Over the last few months, I have had a truly surreal experience. It started when I noticed a two-page full color spread in TV Guide magazine advertising a product called Akavar 20/50. It contained the same claims that so many bogus weight loss products do: eat all you want and still lose weight. What attracted my interest was their highlighted statement: “We couldn’t say it in print if it wasn’t true!”
I laughed out loud. Anyone can say anything in print until they get caught. These diet ads all say things that aren’t true, and the FTC can’t begin to catch them all.
The ad describes research results they call “staggering.” They have scientific documentation that 23 out of 24 patients using Akavar’s active ingredient lost weight. They also described a controlled, randomized clinical trial of their actual product in which 23 out of 24 patients lost “a substantial amount of weight.” Two questions immediately came to mind: why were the numbers the same in both studies, and if a single active ingredient worked just as well, why was there any need to develop the Akavar formulation?
There was a toll-free number where I could call for further information. I called and asked for the citations of the two studies they referred to. The man who answered was flummoxed: “No one’s ever asked me that before.” He had to go for help. Finally he came up with the names of two journals and no further information.
I searched PubMed for anything in either of those journals that might even remotely be the studies they described, and I couldn’t find anything. I wrote the company’s customer service representative and asked for more information. And then the real fun began. Here are the actual e-mails for your delectation: (more…)
A few years back, my co-blogger Wally Sampson wrote a now infamous editorial entitled Why the National Center for Complementary and Alternative Medicine (NCCAM) Should Be Defunded. When I first read it, I must admit, I found it to be a bit harsh and–dare I say?–even close-minded. After all, plausibility aside, I believed at the time that the only way to demonstrate once and for all in a way that everyone would have to accept that many of these “alternative” therapies were no more effective than a placebo would be to do high-quality randomized clinical trials to test whether they worked, and NCCAM seemed to be the perfect funding agency to see that this occurred. Yes, this attitude in retrospect was quite naïve, as I have since learned the hard lesson over several years that no amount of studies will convince advocates of complimentary and alternative medicine (CAM) that their favored therapy doesn’t work, be it chelation therapy for autism or cardiovascular disease, homeopathy, reiki, or various other “energy” therapies that invoke manipulation of qi as a means of “healing,” such as acupuncture, but that is what I believed at the time.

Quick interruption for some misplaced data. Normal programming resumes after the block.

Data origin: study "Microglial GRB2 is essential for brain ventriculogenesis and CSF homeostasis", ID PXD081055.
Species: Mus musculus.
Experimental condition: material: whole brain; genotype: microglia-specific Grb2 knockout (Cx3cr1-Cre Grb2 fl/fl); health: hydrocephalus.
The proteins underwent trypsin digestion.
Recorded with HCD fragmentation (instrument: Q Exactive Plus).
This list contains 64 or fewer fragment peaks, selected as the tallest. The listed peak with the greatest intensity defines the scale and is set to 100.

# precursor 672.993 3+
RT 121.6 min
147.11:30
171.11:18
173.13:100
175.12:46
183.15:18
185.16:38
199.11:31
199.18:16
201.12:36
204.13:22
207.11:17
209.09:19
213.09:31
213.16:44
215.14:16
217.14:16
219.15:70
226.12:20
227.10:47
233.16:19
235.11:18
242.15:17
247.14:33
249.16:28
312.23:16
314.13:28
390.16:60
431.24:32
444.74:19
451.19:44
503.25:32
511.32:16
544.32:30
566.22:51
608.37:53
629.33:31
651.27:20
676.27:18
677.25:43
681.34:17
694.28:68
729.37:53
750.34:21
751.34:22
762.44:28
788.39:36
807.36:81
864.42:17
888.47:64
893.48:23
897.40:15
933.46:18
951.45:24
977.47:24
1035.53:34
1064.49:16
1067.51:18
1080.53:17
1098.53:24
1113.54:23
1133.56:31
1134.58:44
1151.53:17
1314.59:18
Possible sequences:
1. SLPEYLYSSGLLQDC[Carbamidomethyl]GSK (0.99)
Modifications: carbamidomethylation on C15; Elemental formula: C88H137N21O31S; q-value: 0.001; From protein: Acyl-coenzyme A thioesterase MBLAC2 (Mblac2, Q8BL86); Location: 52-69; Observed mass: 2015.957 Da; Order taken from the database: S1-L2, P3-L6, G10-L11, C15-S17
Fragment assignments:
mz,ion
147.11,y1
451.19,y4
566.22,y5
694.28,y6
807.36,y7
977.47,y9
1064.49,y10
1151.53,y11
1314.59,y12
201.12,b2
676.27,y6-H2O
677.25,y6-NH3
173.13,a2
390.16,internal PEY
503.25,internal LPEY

Part II of this blog† introduced the homeopathic understanding of “symptoms” as they pertain both to “provings” in healthy subjects (now called “homeopathic pathogenic trials” or “HPTs”) and to histories elicited from patients. Hahnemann conflated “symptoms” and every random itch, ache, pain, sniffle, feeling, thought, dream, pimple or other sign, and anything else that might occur to a subject or a patient. This was amply demonstrated by Oliver Wendell Holmes, Sr., who seemed to doubt that such a morass would yield useful information. As unlikely as it may seem, today’s homeopaths are every bit as whimsical in their elicitation of “symptoms” as was Hahnemann.
Last week’s post was about a recent (October 2007) meeting held at Harvard University on the subject of fascia. The purposes for commenting were several.
First, the organizers were partial believers in some forms of “Complementary and Alternative Medicine” (“CAM”), now being called “Integrative” but more realistically called sectarian or anomalous, aberrant medicine. The meeting is another in a long series of associating sectarian medicines with science – a bad fit.
Second, it illustrated an increasing infiltration of sectarianism, ideological thinking, and pseudoscience into medical schools and academia.
Third, this infiltrating change is no natural evolution, but is a political and economically driven external force, intent on both selfish and ideological interest. The forces are intent on radically changing society with medicine as the point of their phalanx. They chose medicine because of its admitted openness and self-criticism (no trade secrets, no state secrets, no top secret clearances; its self-criticism is open for all to see.) A vulnerable and often willing victim.
Recently the Federal Trade Commission went after the makers of the Q-Ray Ionized Bracelet for their claims that their device was a cure for chronic pain. Last week Seventh Circuit judge Frank Easterbrook handed down his opinion on the company’s appeal, writing that the company was guilty of fraud and ordering them to pay 16 million dollars in fines. One of the key points for the company’s defense was that the Q-Ray Ionized Bracelet is legit because it exhibits the placebo effect. Judge Easterbrook was not impressed with this argument, writing:
“Like a sugar pill it alleviates symptoms even though there is no apparent medical reason. Since the placebo effect can be obtained from sugar pills, charging $200 for a device that is represented as a miracle cure but works no better than a dummy pill is a form of fraud.”
This decision creates an interesting precedent, since there are a large number of fanciful treatments that do not have any “apparent medical” mechanism and that are claimed by its proponents to work through a placebo effect. In my experience the placebo effect, briefly defined as a measurable response to an inert treatment, is almost completely misunderstood by the public – a fact that is exploited by purveyors of dubious treatments such as the Q-ray. Already in the comments of this blog there has been discussion over the nature of the placebo effect.